Welcome to Clubhouse Chat page. Those of you who are not a member won’t be aware that the location of the Clubhouse is shrouded in mystery. The only way to visit it is via membership or an invite to the tearoom. Every few days, I’ll be sharing a conversation with all sort of writers and authors at different levels of their writing careers. Over tea and cakes, or maybe a glass of something stronger, I shall be chatting with my guest about their work in progress, or latest book release.
Today we are here to celebrate the launch of Inferno edited by Stephanie Ellis and Alyson Faye
Now you’re ready to answer my questions, Stephanie and Alyson let me start by asking you did you try to be more original when writing this book, or deliver what you felt the readers wanted?
Inferno was Stephanie Ellis’ idea – to create a horror anthology, with a diverse range of indie horror writers contributing, to join and complete the previous anthologies she and David Shakes had published under their imprint, The Infernal Clock. (DeadCades, CalenDark and The Infernal Clock). I came on board as co-editor and contributing author, when David Shakes’ other commitments meant he had to step down.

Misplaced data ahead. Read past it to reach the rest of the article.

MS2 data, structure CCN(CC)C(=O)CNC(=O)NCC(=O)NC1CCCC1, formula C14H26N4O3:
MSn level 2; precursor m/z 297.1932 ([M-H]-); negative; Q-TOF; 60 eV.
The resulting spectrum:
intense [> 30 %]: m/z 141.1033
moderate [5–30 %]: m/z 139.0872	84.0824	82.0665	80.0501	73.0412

Dante’s massive fourteenth epic poem, Inferno, is a rich source of inspiration, so we simply offered the invited authors, to pick the circle of hell they’d like to write about.
Fights broke out about over some of the circles – well – a bit of pushing and shoving, but in the end every circle is represented in the anthology and no one was injured in the scrum.
We posted, online, a call-out for POC and LGBQT writers to submit, as we wanted todraw in as wide and diverse a Table of Contents as possible, representing the voices of the horror community.